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naturalization, I know not; but perhaps they might both be safely considered as aliens; and yet I have never heard any of your fi iends censure their interference in the politics of America. I do not mention those gentlemen as my models, nor propose their example as my vindication, but I wish to shew the pliability of those principles which are to be erected into a barrier against me.
As a witness, then, sir, I come forward to testify, not to my countrymen, but to the electors of this city, to the whole of the United States, if you should ever aspire to govern them, and I now present you with my evidence.
In the summer of 1798, after the attempt of the people of Ireland for their emancipation had been completely defeated; after every armed body had been dispersed or had surrendered, except a few men that had taken refuge in the mountains of Wicklow: while military tribunals, house-burnings, shootings, torture, and every kind of devastation were desolating and overwhelming the defenceless inhabitants, some of the state prisoners then in confinement, entered into a negotiation with the Irish ministers for effecting a general amnesty; and as an inducement offered, among other things not necessary to the examination of ycHrr conduct, to emigrate to such country as might be agreed upon between them and the government. When I consented to this offer, for one, (and it was the c:;se with the great majority) I solemnly declare that I was perfectly apprised that there was no legal grounds discovered i:pon which to proceed against me.-rI further knew thatt'ie crown solicitor had, in answer to the enquiries of my friends, informed them that there was no intention of preferring a bill of indictment against me. So much for the personal considerations by which I might have been actuated; and now, sir, to return.
The offer was accepted, the bloody system was stopped lora time, aud was not renewed until after year interference, and
after after the British ministry had resolved openly to break its faith with us.—On our part, we performed our stipulations with the most punctilious fidelity, but in such a manner as to preserve to us the warmest approbation of our friends, and to excite the greatest dissatisfaction in our enemies. Government soon perceived, that on the score of interest, it had calculated badly, and had gained nothing by the contract. It was afraid of letting us go at large to devolope and detect the misrepresentations and calumnies that were studiously set afloat, and had therefore, I am convinced, determined to violate its engagements by keeping us prisoners as long as possible. How was this to be done? In the commencement of our negotiation, Lord Castlereagh declared, as a reason for our acceding to government's possessing a negative on our choice, that it had no worse place in view for our emigration than the United States of America. We had made our election to go there, and called upon him to have our agreement carried into execution. In that difficulty, you, sir, afforded very effectual assistance to the faithlessness of the British cabinet. On the 16th of September, Mr. Marsden, then under secretary, came to inform us that Mr. King had remonstrated against our being permitted to emigrate to America. This astonished us all, and Dr. Mac Neven very plainly said that he considered this as a mere trick between Mr. King and the British government. This Mr. Marsden denied, and on being pressed to know what reason Mr. King could have for preventing us, who were avowed republicans, from emigrating to America, he significantly answered, "perhaps Mr. King does not desire to have republicans in America." Your interference was then, sir, made the pretext of detaining us for four years in custody, by which very extensive and useful plans of settlement within these states were broken up. The misfortunes which you brought upon the objects of your persecution were incalculable. Almost all of us wasted four of the best years of our lives in prison. As to me, I should have brought along with me my father and his family, including a brother,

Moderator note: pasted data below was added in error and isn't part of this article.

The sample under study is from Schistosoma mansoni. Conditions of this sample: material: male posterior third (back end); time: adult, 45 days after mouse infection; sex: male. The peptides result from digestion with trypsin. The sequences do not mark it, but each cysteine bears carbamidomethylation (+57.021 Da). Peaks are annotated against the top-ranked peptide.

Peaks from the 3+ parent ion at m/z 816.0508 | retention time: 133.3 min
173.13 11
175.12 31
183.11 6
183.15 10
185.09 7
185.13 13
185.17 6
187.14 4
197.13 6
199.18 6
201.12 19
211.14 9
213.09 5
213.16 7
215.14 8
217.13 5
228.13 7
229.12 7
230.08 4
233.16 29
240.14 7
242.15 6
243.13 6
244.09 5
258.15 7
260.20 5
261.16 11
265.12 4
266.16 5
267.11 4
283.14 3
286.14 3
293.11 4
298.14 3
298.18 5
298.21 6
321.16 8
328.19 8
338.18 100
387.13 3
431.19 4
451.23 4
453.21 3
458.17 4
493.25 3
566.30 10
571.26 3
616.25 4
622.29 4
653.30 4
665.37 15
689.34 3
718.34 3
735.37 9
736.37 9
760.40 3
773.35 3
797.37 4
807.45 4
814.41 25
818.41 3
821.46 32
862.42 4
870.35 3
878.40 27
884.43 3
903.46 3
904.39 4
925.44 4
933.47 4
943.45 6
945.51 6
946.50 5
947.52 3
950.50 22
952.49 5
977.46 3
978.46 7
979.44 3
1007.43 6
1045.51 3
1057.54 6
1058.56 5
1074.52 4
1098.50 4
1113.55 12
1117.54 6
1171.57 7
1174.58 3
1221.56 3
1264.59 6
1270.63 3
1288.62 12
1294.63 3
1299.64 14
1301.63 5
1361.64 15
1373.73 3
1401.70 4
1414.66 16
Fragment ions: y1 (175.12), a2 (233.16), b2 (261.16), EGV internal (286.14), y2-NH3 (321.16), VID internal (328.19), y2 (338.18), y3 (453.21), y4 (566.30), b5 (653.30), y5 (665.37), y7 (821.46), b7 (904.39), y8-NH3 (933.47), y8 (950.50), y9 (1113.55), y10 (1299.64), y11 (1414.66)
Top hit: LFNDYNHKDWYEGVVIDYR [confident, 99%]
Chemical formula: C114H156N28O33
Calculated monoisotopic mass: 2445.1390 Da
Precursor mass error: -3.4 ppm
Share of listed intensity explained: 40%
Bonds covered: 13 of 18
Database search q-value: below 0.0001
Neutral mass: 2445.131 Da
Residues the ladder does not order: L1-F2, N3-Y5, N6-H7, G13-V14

whose whose name perhaps will you even not read without emotions of sympathy and respect. Others nearly connected with me would have come partners in my emigration. But all of them have been torn from me. I have been prevented from saving a brother, from receiving the dying blessings of a father, mother and sister, and from soothing their last agonies by my cares; and this, sir, by your unwarrantable and unfeeling interference.
Your friends, when they accuse me of want of moderation in my conduct towards you, are wonderfully mistaken. They do not reflect, or know, that I have never spoken of you without suppressing (as I do now) personal feelings that rise up within me, and swell my heart with indignation and resentment. But I mean to confine myself to an examination of your conduct, as far as it is of public importance.